Tag Archives: music

Riffing . . .

. . .  on Nana Cathy’s Monday post, Morning Pages, in which she refers to Julia Cameron‘s book, The Artist’s Way.

In her post Cathy asks how people cope with their inner critic. She  also talks about a newer book (by Cameron) that I haven’t read, The Artist’s Way for Retirement: It’s Never Too Late to Discover Creativity and Meaning.

This newer book’s title is something I’ve promoted forever, so there are searches going on . . .   expect further comments anon.

Getting back to that inner critic — those are the bits I chose to write about in my older blog.

[Older blog?, I hear you ask.  Let me explain . . .

Before I started writing about sewing, I blogged about classical singing, because I’ve spent my life studying, teaching, and coaching classically-trained singers and musicians.

When I switched to sewing I decided to keep some of those earlier blog posts, and that’s how Del’s Other Stuff was created. Later, I also used it for the WordPress Weekly Photo Challenge, which eventually ended, may it  R.I.P.  😿]

Please understand — the posts I’ve listed below were written from a classically-trained musician’s point of view; however, I think you can easily replace music with your own area of creativity.

Going back to Cathy’s query, ‘how do you deal with all the nagging negativity?’

You turn each statement around and replace it with its’ opposite, the positive. Do that firmly. Repeatedly. LOUDLY!

Stomp around and yell if you have to! Just be sure you’re being positive. That’s the only way the other leaves: It’s forced out and replaced with the truth.

Which might explain why a brisk walk can sometimes be a good thing. 😉

In no particular order, below are some of my older posts on Cameron’s The Artist’s Way. I hope you find them useful.

Squidgy package ! ! ! 🤗

And just so’s you know there’s still fabric and sewing and all assorteds going on here, I’ve included a sneak peek at the next stage of my current soft furnishings project. . . . . he-he!

Hope all you lovely readers are keeping going with your own creative pursuits. Being constructive is a positive activity, with all sorts of positives attached for yourself and others.

I’m looking forward to reading your thoughts and comments!

Can you spot the third fabric hiding between those gorgeous top and bottom layers?!

 

☕️ 18 Sept~Time for A Virtual Tea Party !

How about next Friday, 18 September or virtually anytime?

I know this is a bit past the 15th.  😉It gives me time  to travel down under to say a quick G’day to  Su (of Zimmerbitch, in New Zealand),  and wish her well. It would be grand to meet her, and perhaps a few of her lovely tea party friends.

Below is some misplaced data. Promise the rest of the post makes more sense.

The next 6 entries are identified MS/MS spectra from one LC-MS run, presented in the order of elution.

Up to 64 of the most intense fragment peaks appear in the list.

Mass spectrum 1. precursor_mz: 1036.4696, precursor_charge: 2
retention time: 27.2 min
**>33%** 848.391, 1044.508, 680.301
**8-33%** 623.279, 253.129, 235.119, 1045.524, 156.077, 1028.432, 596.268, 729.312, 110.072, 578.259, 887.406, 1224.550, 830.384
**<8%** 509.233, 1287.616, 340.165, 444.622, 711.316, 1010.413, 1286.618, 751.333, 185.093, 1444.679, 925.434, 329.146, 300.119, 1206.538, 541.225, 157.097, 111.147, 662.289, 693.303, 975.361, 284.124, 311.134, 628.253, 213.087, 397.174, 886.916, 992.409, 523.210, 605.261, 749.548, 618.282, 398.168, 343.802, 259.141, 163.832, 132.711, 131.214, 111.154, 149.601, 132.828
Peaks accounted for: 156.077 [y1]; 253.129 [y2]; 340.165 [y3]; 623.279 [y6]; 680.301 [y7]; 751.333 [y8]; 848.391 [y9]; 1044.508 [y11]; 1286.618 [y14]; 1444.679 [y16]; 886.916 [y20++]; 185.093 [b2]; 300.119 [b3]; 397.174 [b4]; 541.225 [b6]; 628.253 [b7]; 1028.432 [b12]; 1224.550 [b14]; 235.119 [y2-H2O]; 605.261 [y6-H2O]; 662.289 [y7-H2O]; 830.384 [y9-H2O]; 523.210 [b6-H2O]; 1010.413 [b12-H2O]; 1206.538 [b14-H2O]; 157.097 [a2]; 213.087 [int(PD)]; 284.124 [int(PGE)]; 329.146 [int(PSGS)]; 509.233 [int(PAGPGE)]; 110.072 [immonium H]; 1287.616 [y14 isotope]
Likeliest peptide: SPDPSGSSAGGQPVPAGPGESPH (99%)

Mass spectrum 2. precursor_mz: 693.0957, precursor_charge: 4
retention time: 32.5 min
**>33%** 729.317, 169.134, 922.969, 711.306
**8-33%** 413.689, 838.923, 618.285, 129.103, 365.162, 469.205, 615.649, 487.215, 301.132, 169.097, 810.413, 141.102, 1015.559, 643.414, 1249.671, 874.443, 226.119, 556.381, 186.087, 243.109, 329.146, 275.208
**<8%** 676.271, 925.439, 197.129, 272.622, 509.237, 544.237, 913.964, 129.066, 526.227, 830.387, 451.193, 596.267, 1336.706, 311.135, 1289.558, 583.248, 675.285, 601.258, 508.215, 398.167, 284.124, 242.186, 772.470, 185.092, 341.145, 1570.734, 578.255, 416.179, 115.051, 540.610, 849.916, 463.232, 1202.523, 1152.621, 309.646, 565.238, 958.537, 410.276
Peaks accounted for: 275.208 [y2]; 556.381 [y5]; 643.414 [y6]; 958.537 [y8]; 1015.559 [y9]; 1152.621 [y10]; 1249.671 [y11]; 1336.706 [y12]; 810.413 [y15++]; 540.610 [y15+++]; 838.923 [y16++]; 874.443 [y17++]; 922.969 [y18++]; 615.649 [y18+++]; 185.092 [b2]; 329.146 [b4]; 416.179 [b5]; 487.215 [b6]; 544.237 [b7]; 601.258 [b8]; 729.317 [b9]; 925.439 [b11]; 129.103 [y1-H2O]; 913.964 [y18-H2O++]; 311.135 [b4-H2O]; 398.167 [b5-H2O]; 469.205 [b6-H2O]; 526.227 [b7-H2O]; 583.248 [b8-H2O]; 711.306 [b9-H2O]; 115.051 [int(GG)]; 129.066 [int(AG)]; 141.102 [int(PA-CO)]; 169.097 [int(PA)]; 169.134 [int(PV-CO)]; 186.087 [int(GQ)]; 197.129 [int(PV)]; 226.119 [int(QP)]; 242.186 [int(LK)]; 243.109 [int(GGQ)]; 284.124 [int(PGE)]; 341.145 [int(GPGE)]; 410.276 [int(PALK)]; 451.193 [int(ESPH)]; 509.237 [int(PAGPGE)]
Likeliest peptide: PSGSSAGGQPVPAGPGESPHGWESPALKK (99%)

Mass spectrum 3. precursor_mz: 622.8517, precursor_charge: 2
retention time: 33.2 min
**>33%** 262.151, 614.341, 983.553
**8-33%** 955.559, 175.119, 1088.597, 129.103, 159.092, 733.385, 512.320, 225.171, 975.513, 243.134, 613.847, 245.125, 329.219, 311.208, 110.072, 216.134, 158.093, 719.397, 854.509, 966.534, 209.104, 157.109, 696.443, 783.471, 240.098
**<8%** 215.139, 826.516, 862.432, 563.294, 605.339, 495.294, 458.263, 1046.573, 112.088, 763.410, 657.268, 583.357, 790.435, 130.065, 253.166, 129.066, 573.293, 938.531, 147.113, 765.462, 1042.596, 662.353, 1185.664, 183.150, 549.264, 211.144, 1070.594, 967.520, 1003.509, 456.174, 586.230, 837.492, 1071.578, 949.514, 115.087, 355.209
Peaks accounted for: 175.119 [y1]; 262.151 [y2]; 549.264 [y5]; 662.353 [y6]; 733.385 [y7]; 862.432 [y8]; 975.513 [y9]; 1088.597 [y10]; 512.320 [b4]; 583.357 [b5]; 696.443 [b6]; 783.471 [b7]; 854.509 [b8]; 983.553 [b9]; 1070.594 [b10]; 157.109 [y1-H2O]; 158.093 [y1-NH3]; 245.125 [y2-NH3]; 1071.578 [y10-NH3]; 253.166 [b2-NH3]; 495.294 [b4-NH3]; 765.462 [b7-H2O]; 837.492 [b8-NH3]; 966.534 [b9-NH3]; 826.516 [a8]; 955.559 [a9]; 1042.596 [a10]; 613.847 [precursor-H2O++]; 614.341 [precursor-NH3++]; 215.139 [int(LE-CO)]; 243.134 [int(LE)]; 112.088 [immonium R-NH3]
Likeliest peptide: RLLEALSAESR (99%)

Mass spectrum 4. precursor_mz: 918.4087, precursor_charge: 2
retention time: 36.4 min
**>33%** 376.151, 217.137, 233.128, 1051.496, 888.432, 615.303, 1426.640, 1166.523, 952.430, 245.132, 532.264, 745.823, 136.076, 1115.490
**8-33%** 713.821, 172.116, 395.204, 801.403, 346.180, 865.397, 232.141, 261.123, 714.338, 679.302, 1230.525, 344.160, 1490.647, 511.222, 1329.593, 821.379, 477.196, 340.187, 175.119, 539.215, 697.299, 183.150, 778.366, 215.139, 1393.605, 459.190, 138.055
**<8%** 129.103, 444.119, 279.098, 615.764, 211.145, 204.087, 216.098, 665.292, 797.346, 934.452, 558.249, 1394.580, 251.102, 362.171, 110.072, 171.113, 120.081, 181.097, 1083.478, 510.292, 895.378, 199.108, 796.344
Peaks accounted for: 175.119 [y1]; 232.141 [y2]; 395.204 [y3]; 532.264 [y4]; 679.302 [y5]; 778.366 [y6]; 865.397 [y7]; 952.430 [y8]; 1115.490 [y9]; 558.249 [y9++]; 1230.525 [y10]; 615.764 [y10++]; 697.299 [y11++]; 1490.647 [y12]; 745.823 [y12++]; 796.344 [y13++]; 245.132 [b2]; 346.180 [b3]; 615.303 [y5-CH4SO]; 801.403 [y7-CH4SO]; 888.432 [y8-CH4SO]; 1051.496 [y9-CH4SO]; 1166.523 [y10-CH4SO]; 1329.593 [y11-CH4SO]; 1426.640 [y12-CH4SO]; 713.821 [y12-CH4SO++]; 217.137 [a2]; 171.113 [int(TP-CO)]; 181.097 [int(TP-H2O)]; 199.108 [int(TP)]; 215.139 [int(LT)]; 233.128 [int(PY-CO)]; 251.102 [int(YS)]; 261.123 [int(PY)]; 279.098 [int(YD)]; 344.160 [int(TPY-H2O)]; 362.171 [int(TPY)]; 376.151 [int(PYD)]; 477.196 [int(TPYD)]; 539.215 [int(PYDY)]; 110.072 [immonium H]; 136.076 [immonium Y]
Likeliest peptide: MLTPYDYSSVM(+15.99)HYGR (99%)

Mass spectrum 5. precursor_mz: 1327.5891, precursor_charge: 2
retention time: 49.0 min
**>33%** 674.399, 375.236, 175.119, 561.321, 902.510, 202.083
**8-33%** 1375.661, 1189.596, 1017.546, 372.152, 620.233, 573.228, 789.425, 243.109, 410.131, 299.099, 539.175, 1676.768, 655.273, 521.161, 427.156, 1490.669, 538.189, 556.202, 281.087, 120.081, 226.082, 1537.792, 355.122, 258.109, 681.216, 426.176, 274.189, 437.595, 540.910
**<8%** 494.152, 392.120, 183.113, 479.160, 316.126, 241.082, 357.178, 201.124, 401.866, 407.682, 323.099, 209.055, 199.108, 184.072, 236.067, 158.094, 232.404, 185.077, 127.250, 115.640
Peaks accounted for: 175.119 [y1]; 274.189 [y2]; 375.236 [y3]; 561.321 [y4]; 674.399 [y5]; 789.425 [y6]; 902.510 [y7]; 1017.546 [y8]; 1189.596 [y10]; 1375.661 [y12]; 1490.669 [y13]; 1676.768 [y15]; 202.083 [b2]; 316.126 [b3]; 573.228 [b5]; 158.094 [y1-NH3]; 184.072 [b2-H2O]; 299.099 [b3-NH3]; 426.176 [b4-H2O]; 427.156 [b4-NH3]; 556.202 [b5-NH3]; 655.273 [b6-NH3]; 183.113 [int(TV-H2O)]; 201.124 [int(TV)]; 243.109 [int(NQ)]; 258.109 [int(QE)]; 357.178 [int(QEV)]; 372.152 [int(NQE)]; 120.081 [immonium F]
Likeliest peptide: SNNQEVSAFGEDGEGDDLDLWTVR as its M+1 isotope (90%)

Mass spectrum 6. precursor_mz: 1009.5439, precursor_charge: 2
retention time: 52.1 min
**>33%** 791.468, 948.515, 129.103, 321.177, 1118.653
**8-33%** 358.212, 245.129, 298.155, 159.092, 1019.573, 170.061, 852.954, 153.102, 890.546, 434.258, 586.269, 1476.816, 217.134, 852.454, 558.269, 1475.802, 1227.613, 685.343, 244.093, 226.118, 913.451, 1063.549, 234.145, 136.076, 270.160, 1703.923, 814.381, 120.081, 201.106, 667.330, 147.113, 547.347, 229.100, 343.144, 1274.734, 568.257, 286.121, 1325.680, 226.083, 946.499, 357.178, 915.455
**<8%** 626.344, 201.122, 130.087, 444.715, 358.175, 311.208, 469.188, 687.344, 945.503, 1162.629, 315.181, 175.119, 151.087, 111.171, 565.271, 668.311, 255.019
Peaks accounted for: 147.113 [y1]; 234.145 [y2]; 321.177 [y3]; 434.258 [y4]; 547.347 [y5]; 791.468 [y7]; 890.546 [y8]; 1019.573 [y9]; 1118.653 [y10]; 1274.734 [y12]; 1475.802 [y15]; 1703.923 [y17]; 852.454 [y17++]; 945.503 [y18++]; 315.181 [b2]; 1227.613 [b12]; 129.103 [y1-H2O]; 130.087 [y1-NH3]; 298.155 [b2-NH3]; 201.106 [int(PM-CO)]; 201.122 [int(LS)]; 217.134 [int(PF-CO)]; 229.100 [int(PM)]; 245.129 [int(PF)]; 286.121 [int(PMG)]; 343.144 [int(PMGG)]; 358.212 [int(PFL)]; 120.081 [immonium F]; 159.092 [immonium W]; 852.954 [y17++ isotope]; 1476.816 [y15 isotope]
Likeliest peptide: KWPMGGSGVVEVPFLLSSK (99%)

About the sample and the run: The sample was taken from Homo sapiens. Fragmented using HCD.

As these events are virtual, anyone is welcome to join in with us on the 18th, or any other day that suits. So, fancy a cuppa another day? The virtual kettle will always be on the hob, and the scones will always be fresh. 😘

Sewing — belatedly

I managed to make up a piece of quilting cotton purchased during long ago California years, which means a seriously long sojourn in stash.

With only 1 yard of 45″ rather heavy cotton, I didn’t have a clue what to do with it. But . . .

Something kept reminding me of it in June (so this is really late). It’s almost the weight of my shweshwe (see shweshwe posts of 2016  here & 2020 here).

Emboldened by all I’d seen, read, and heard during June’s virtual Sewing Weekender, I cut the piece in half and made a simple gathered skirt (sans pockets).

One of my favoured skirt lengths is about 21″ and this really came too close for comfort. So I fudged both the waist band (which I would normally turn under for a casing) and the hem.

I used cotton hem tape to extend things a bit around the bottom hem. Searching through my odds of bindings I discovered some wide santiny blanket binding. Using narrower than usual elastic, I just had room. But no pockets for this skirt.

(Ooooo . . . I just remembered where I put my rayon lining yardage, so there’s hope yet!)

I like the body of the fabric! Barely knee length, it stands away from the body as a shweshwe fabric might. By some miracle the width reacts well to the gathers of the elasticated waist so it’s cool during these humid summers.

Discovering I couldn’t get black or beigy knits for tank tops, I forgave myself and  ordered them from L.L. Bean.  I suspect mask production and slowed importing are responsible for the shortages, so I was grateful to find these!

The tanks were too long for my torso, so I immediately shortened their lengths — an easy fix. Both of them work well with this skirt and have been worn.

To illustrate why I’ve kept this cotton fabric for so long, you might should know I’ve specialised in teaching vocal technique of the classical kind for over 40 years.

So you can see how close the skirt art is to the iconic Puccini poster art of yore, I’ve chosen the above three as examples. Via Amazon, here are reproductions of the originals for Madama Butterfly, Tosca, and Turandot.

Hope to see you Friday-ish!

PS/ For those of you on IG, find us at #virtualteaparty2020

PPS/Just linking the bottom half of this post with Wild Daffodil’s Textile Tuesday series. Even though I know today’s Friday. 🤣